Context: Many secondary school athletic trainers (ATs) complete per diem work as a way to supplement their income. Working per diem means the AT provides services to events that are not part of their main employment. Since this type of work is not connected to their main employment, the AT may lack appropriate professional liability insurance (PLI). PLI is a type of insurance that protects healthcare professionals from bearing the entire cost of defending a malpractice claim made by a former or current patient. Anecdotally, many ATs believe that the PLI provided by their main employer covers all health care services they provide, although this is not typically the case. Working without PLI is a legally risky behavior for ATs because defense against a malpractice claim could lead to financial ruin. Objective: This study examined ATs knowledge about the importance of having PLI and situations where they remain unprotected. Design: Cross-sectional. Setting: Participants completed a web-based questionnaire. Patients or Other Participants: Responses from 66 secondary school ATs were analyzed. Main Outcome Measures: The web-based survey was distributed to evaluate the level of knowledge secondary school ATs have regarding PLI. Results: The questionnaire revealed that 86.4% (n=57) of the participants did per diem work at least once per year. Of those who participated in per diem work, 29.8% (n=17) stated they did not have PLI. The questionnaire also revealed that only 46.8% (n=29) of the participants reported always having a physician who oversees them and knows they are working a per diem event. In addition, only 22.6% (n=14) of the participants reported always having a written contract that delineates their responsibilities for a per diem event. Conclusion: Many ATs self-reported athletic training practices that are in violation of the Board of Certification (BOC) Standards of Professional Practice and in violation of state practice acts by working without physician oversight and without PLI during per diem and volunteer events. In addition, many ATs are practicing with suboptimal business standards by working per diem and volunteer events without a contract that delineates responsibilities or pay. ATs must understand the situations where they are in violation of the BOC Standards of Professional Practice, their state acts, and situations where they are putting themselves at risk. ATs should ensure they have privately purchased adequate PLI any time they provide care outside their main employment job description, such as when they work per diem or volunteer as an AT. If an AT provides athletic training services without PLI they are ultimately exposing their personal assets and financial stability if a malpractice claim is made against them.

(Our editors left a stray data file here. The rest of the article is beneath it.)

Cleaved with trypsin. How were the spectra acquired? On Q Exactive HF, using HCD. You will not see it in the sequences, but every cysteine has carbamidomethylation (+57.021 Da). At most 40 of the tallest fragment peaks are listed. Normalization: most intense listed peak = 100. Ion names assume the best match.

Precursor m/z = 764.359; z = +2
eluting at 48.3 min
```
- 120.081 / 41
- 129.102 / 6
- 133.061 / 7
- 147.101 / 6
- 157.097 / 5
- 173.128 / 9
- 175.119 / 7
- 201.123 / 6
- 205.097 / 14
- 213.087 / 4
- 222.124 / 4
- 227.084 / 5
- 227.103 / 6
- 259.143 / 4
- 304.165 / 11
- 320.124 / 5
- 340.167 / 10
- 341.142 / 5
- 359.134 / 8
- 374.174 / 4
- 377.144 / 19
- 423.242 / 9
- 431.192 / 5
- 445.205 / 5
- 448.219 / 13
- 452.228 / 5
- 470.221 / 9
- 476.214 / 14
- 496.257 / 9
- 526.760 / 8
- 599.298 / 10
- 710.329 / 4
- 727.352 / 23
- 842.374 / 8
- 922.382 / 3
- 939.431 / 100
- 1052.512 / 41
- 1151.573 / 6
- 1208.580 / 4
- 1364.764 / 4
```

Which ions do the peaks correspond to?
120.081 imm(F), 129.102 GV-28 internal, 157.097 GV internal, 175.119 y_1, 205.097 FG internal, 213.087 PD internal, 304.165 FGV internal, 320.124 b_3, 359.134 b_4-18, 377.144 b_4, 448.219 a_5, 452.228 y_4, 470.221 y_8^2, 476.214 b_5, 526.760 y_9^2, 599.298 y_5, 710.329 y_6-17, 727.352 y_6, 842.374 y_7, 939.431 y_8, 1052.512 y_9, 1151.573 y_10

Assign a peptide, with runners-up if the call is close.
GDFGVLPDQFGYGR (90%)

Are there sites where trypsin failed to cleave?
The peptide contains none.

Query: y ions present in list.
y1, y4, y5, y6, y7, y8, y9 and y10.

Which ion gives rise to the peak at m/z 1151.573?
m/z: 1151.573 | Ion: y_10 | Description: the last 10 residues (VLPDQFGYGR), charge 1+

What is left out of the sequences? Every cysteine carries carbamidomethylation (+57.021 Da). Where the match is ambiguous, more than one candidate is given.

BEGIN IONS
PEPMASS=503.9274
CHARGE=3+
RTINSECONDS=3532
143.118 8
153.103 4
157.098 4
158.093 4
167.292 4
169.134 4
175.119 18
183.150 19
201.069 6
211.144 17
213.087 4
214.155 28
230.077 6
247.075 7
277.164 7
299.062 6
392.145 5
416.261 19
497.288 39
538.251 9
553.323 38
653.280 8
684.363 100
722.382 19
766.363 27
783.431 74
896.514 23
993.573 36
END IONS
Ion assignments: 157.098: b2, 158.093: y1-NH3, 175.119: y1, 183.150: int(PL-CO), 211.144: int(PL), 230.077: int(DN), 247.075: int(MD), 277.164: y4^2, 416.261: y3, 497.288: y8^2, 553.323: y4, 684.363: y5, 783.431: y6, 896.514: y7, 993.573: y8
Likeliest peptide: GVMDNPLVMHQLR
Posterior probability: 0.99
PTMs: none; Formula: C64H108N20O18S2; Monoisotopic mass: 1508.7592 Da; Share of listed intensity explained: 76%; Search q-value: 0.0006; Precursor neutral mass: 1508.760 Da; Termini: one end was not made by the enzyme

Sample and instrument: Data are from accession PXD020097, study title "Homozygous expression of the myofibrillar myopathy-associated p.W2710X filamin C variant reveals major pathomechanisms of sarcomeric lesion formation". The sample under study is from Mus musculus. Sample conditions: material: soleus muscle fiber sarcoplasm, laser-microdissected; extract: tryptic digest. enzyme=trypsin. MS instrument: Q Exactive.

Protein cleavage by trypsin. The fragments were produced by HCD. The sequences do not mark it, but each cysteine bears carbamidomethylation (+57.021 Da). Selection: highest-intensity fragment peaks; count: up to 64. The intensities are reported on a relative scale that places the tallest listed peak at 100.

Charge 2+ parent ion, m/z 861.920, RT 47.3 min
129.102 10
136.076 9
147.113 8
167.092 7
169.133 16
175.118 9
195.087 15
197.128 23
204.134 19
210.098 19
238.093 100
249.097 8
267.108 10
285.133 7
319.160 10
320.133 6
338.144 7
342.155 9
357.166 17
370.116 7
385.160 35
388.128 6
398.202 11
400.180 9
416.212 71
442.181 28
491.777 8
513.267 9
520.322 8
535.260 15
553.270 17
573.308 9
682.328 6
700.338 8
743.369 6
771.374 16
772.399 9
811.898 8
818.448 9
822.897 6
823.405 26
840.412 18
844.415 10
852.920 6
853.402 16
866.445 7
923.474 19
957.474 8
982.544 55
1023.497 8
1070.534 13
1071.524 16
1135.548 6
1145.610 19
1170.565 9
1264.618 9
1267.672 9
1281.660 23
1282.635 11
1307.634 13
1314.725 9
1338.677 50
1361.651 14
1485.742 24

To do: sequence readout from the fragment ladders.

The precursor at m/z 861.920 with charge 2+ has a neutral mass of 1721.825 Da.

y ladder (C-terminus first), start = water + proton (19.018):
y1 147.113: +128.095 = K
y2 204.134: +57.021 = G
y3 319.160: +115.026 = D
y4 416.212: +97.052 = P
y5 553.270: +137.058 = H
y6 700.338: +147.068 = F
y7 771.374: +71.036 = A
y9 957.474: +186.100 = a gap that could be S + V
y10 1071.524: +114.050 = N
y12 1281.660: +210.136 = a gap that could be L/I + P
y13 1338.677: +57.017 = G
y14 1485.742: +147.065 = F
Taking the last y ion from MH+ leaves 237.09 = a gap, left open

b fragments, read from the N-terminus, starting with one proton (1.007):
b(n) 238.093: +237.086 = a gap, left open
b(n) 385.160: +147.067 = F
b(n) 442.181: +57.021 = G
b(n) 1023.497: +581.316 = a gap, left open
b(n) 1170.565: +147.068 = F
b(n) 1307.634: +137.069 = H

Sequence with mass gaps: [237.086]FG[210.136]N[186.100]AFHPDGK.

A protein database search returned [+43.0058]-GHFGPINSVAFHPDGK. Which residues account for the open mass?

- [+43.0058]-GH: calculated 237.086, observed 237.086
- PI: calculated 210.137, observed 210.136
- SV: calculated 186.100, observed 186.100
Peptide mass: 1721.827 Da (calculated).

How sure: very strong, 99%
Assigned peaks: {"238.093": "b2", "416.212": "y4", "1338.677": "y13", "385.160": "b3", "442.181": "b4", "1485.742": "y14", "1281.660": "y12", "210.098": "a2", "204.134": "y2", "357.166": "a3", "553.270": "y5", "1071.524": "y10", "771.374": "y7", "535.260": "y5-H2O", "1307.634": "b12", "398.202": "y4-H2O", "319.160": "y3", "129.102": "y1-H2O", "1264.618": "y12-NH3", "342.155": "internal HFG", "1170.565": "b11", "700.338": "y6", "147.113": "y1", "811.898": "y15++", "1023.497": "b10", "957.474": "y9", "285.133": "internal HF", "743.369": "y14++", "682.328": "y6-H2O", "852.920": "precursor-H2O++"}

Thesis Completion




Thesis Chair/Advisor

Schellhase, Kristen


Bachelor of Science (B.S.)


College of Health Professions and Sciences


Kinesiology and Physical Therapy

Degree Program

Athletic Training



Access Status

Open Access

Release Date